‘Apart but together,’ Juneau’s Choir from Cars gives singers a chance to perform again

Every Saturday afternoon, traffic backs up outside of the Holy Trinity Episcopal Church in downtown Juneau. Cars wedge into improbably small parking spots, up on sidewalks or wherever they can find a spot close enough to be in range of the church. 

Everyone who signs up gets a quick crash course in the tech. They get a microphone and headphones and told to tune their car stereos to 107.1. Volunteers pass out sheet music.

It’s called Choir from Cars and the guy who’s responsible for piecing it together is Bruce Simonson. He’s the classic archetype of choir director with wild Beethoven-like hair, which he is constantly tucking behind his ears. He sings all the parts. 

Bruce Simonson talks to singers during his Choir from Cars on Saturday, March 6, 2021, in Juneau, Alaska. (Photo by Rashah McChesney/KTOO)

Simonson is a longtime choir director in Juneau. He said this Choir from Cars thing wasn’t his idea. He saw some people doing it in the Lower 48 and thought it could be replicated in Juneau. 

“By singing from your car, you’re safe. You’re in your own bubble, you’re not sharing any air with other singers,” he said. 

He started gathering equipment in October and launched the choir in January. And, there’s a lot of stuff going into organizing this whole thing. Inside the church, audio producer/volunteer Tim Fullam stands in a tangle of cables at a mixing board. It’s his job to mix the levels and record the performance. 

For the singers in their cars, the experience is pretty simple.

Simonson stands on the sidewalk with a music stand in front of him and leads the group. 

“I’m out here and I’m actually singing at the top of my lungs,” he said. 

For people walking by, it’s a pretty odd sight. You can’t really hear people singing from their cars, so he’s just kind of alone out there just singing to the streets. 

But even isolated and alone in their cars, Simonson said something magical happens. 

“The first time you do it and you haven’t been singing for like a year in a group, it’s really emotional. What’s interesting is the first 20 minutes and you get kind of verklempt — if you want to use that word,” he said. “But then people kind of forget about how weird it is, what we’re really doing here. … In 20 minutes it starts to feel about like a regular choir rehearsal, just people are spread out a little more and not rubbing elbows with each other. People are cracking jokes and it’s just like … it’s a good thing.” 

Singers read music and sing along with each other from the safety of their cars on Saturday, March 6, 2021, in Juneau, Alaska. The new Choir from Cars group meets every Saturday afternoon to practice and sing together outside of the Holy Trinity Episcopal Church. (Photo by Rashah McChesney/KTOO)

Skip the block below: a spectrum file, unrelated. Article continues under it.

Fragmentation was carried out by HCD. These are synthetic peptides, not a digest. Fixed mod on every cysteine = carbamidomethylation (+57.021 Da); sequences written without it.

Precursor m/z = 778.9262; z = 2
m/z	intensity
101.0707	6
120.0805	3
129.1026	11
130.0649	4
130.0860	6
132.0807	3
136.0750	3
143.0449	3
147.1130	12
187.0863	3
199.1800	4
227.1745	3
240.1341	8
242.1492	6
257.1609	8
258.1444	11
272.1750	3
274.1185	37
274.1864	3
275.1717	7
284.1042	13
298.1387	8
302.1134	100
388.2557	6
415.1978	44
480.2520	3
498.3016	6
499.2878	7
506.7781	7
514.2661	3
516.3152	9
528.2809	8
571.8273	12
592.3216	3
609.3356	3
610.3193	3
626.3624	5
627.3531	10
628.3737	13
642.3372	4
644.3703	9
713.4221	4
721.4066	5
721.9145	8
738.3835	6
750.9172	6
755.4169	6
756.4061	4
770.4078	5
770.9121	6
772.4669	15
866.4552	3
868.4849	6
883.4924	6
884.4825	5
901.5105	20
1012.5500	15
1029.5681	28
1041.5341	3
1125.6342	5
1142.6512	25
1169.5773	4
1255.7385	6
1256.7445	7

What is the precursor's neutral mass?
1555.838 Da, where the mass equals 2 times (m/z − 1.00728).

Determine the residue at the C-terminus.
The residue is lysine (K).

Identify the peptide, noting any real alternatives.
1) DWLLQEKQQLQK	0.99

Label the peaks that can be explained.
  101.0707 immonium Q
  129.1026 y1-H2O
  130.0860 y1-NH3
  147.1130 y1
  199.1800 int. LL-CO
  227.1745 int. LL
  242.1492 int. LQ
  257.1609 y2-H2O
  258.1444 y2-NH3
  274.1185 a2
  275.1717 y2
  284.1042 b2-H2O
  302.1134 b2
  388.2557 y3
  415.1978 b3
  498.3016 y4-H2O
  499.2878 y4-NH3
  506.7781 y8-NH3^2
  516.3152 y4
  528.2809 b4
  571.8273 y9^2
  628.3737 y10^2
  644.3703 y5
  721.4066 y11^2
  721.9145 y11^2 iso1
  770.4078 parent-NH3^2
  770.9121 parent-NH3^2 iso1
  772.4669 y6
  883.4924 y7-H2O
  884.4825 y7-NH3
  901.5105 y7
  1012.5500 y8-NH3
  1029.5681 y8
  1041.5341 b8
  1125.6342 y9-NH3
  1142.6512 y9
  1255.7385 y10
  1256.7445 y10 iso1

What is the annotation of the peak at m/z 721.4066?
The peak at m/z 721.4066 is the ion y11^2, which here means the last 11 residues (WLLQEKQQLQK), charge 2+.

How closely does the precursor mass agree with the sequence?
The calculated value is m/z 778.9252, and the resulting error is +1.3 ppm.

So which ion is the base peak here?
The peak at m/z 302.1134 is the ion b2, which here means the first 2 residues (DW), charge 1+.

The songs are a mix of choral and folk music. And, right now they’re working through an arrangement of David Bowie’s “Life on Mars.”

It’s not easy, but Bobbi Mitchell and her friend Susan Loomis are into it. 

“It’s so much fun! And it’s really bizarre,” Mitchell said. 

The two parked right in front of the church. A labradoodle, Duke, bounced around in the back seat. 

They’ve both been coming for a few weeks. When they heard about the choir through friends and social media they immediately joined. 

“It’s the choir, I so miss it,” Mitchell said. 

“We desperately love singing. We miss being able to sing in the choir,” Loomis said. “There’s nothing like the sound of voices singing together.”

Tom Fullam monitors the audio coming in from dozens of cars and at least 30 microphones during a Choir from Cars meeting on Saturday, March 6, 2021 in Juneau, Alaska. (Photo by Rashah McChesney/KTOO)
Tim Fullam monitors the audio coming in from dozens of cars and at least 30 microphones during a Choir from Cars meeting on Saturday, March 6, 2021 in Juneau, Alaska. (Photo by Rashah McChesney/KTOO)

There’s another woman who lives nearby who gets her gear and joins in from her living room. Another stands on the sidewalk across the street and sings from there. 

And, for an hour and a half, if you tune in — it sounds like any other choir rehearsal with just a few more technical problems. 

And at the end instead of clapping — everyone honks their horns.

For now, Simonson said they’re meeting every Saturday at 1 p.m. until they can all start meeting in person again. 

Correction: A photo caption misspelled Tim Fullam’s name. 

Rashah McChesney

Daily News Editor

I help the newsroom establish daily news priorities and do hands-on editing to ensure a steady stream of breaking and enterprise news for a local and regional audience.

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